From its founding in early 1944, Fellowship Church was concerned with the plight of San Francisco’s Japanese Americans. One of the founding members of the church was Annie Clo Watson, leader of the International Institute of San Francisco, an offshoot of the YWCA. In addition to her efforts to win better treatment for Japanese Americans in the camps, she published an article on the subject, “Americans on the Fringes,” in the Journal of Educational Sociology.

By the fall of 1944, when Thurman’s wife Sue Bailey Thurman joined the Board of Directors  of the International Institute, it was gearing up to help prepare for the return of the former inmates to the city. In May 1945, Sue Bailey Thurman likewise reported to The Chicago Defender on her work attending sessions of the San Francisco organizing conference of the United Nations, sitting in the “dress circle” of the San Francisco Opera House as a “national observer.” In repeating dialogue among observers about Japanese Americans, she took the opportunity to remind her readers about the 17,600 soldiers of Japanese ancestry fighting for the United Nations, especially the exploits of the 100th Battalion in Italy.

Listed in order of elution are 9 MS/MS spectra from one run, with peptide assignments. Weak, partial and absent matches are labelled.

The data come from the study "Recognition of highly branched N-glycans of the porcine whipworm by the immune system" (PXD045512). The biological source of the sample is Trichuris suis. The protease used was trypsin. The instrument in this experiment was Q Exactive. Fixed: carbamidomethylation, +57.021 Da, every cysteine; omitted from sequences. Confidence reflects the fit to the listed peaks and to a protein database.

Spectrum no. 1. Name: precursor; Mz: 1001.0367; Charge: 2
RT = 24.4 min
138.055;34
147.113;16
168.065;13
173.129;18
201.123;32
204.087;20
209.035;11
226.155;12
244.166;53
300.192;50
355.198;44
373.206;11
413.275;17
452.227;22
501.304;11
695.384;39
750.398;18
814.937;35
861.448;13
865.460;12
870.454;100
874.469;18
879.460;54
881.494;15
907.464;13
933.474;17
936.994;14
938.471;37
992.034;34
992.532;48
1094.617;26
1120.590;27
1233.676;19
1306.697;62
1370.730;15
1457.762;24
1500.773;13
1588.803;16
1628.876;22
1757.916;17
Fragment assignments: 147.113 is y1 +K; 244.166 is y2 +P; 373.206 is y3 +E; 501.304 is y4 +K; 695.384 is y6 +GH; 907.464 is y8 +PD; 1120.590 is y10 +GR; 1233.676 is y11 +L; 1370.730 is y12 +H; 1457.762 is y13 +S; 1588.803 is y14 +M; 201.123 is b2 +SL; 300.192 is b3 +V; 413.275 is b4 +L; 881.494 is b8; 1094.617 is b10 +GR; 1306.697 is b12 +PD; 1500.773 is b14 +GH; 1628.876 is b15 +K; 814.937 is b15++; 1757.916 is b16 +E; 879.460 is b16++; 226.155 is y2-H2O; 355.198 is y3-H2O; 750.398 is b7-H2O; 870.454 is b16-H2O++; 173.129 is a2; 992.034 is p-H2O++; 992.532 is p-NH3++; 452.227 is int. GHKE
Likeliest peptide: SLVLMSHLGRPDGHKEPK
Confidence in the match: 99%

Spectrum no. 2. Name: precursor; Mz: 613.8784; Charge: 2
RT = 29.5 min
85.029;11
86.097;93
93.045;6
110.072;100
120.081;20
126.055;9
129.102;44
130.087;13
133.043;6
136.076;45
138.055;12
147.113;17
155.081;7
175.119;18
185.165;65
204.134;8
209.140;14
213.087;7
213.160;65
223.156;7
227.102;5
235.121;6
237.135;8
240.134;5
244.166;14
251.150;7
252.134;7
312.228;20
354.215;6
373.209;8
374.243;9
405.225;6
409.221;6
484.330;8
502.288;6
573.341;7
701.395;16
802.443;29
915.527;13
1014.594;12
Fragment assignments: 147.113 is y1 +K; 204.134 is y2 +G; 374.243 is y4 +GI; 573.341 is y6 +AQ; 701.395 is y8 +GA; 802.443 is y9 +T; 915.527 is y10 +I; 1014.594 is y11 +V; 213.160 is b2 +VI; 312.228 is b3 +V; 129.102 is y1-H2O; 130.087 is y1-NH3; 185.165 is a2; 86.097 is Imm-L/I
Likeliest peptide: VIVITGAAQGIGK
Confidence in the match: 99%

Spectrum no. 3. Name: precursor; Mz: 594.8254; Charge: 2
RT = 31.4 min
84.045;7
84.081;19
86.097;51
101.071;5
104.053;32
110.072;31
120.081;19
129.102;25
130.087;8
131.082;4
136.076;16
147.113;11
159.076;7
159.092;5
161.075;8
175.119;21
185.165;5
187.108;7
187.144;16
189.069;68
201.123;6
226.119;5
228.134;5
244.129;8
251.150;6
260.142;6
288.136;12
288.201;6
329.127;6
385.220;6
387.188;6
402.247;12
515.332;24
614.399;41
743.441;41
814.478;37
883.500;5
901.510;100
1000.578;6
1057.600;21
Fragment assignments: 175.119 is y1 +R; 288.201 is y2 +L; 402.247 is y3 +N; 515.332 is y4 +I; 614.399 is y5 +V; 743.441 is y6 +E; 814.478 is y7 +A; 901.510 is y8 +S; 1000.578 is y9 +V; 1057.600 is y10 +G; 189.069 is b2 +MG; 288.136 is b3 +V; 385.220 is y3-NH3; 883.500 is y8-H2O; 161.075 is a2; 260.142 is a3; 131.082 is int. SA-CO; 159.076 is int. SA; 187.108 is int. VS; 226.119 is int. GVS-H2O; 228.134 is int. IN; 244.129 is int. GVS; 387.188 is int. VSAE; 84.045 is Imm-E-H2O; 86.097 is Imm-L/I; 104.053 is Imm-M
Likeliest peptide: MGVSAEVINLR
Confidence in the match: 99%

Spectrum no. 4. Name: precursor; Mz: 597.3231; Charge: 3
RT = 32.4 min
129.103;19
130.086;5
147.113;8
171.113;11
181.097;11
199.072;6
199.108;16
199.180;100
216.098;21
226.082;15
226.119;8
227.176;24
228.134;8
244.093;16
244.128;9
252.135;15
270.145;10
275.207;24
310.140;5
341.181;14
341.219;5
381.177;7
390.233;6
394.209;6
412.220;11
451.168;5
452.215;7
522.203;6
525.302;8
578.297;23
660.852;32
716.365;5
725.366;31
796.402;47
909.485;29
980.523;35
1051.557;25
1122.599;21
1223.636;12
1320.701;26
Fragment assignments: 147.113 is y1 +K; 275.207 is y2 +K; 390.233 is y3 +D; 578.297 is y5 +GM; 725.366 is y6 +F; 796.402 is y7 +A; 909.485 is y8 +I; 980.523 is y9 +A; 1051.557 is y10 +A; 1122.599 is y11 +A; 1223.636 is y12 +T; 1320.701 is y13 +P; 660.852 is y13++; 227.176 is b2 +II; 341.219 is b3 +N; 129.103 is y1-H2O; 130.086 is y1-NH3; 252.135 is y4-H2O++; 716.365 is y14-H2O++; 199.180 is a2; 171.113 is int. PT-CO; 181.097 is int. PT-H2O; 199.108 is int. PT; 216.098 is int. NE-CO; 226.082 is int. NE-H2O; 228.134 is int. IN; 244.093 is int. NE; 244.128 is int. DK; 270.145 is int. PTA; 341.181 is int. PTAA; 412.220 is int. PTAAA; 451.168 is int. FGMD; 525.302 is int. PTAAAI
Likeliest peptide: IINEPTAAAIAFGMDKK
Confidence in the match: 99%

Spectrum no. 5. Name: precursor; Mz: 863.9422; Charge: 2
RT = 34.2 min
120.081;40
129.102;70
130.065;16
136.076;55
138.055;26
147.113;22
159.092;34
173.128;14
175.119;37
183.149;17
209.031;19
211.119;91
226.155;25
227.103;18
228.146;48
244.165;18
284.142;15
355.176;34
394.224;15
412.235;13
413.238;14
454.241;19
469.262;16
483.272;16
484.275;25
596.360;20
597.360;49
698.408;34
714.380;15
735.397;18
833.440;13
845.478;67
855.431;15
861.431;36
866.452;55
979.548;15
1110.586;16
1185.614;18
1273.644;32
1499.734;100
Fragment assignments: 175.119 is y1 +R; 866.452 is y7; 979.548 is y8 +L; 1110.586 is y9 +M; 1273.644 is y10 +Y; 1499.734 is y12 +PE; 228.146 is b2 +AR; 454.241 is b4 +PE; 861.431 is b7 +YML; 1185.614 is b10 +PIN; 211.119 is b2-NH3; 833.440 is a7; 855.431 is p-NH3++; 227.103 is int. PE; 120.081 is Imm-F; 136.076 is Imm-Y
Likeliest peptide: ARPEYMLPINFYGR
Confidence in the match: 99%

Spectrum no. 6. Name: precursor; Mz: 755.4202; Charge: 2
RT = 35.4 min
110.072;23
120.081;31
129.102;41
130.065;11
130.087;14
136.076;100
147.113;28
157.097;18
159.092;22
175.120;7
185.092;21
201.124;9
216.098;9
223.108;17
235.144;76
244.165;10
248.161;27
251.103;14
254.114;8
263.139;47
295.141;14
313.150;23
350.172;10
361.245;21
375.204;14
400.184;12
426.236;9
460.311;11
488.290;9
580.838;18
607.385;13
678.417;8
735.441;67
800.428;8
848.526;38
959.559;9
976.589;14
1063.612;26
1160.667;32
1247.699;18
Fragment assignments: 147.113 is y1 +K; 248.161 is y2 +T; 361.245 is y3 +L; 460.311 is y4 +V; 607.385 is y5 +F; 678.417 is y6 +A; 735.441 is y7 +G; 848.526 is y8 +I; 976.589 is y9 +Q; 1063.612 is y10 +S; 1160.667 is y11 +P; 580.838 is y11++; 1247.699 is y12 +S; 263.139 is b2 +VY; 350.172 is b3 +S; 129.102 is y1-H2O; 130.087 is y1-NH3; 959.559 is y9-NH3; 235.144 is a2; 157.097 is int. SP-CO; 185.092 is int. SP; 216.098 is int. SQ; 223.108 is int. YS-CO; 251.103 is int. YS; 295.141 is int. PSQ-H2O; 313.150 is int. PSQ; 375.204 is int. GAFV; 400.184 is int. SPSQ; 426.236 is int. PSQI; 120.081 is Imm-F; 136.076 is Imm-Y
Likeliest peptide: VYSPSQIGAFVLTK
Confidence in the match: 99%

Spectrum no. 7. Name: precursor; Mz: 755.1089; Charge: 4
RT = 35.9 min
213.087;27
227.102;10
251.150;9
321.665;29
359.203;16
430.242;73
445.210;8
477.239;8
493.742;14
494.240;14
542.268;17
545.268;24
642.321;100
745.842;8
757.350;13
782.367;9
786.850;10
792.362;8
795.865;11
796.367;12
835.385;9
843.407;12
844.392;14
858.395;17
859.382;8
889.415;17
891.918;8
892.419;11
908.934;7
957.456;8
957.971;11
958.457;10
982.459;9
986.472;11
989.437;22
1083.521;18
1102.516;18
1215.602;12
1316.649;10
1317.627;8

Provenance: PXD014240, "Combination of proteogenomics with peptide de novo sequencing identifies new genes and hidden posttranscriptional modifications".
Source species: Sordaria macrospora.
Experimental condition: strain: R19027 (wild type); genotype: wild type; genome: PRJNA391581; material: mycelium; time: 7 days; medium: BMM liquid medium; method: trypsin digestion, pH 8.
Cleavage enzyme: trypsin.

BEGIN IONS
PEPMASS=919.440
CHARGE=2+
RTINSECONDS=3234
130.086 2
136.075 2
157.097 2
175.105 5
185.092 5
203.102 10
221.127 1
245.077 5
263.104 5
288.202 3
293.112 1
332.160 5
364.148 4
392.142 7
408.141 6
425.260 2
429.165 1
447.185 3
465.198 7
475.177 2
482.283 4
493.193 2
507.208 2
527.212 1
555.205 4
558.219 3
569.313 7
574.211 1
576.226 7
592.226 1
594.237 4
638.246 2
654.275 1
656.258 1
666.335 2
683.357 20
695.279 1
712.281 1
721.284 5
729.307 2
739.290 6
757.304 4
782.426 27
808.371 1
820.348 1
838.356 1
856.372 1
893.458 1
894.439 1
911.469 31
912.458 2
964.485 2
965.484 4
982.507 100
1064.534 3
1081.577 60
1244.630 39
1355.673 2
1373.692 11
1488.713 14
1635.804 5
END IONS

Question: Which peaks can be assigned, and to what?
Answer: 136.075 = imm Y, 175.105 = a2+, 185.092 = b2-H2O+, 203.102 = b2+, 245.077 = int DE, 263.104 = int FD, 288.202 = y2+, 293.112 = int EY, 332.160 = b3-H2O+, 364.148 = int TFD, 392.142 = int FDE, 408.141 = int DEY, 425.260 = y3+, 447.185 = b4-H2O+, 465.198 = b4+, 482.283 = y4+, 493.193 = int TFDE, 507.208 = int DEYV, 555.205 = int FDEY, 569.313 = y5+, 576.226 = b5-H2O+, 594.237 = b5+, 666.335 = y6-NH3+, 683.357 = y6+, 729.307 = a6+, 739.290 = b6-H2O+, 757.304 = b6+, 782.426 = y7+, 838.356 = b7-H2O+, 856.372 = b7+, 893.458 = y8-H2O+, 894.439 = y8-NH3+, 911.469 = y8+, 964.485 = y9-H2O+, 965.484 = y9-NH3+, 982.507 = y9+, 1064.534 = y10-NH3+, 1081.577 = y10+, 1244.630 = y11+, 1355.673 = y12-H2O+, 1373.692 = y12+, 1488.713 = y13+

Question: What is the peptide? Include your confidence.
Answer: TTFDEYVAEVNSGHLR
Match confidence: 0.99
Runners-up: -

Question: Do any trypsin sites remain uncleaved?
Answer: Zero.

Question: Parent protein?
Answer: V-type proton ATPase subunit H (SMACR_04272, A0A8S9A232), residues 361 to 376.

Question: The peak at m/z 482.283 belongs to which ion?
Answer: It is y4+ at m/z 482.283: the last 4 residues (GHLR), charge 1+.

Beginning in January 1945, as exclusion was lifted and the WRA camps began to close, the former Japanese residents of San Francisco, plus others who had formerly lived in rural areas, started to trickle into the city in hopes of restarting their interrupted lives. The Fellowship Church made a special effort to welcome the returnees, holding a dinner in February 1945 for twenty-four Japanese Americans, who were the guests of honor at a dinner alongside 130 Fellowship Church members and friends. In June 1945, the church hosted Hugh E. Macbeth, an African American lawyer from Los Angeles who was deeply involved in the struggle for Japanese American rights, as the guest speaker on a Sunday morning.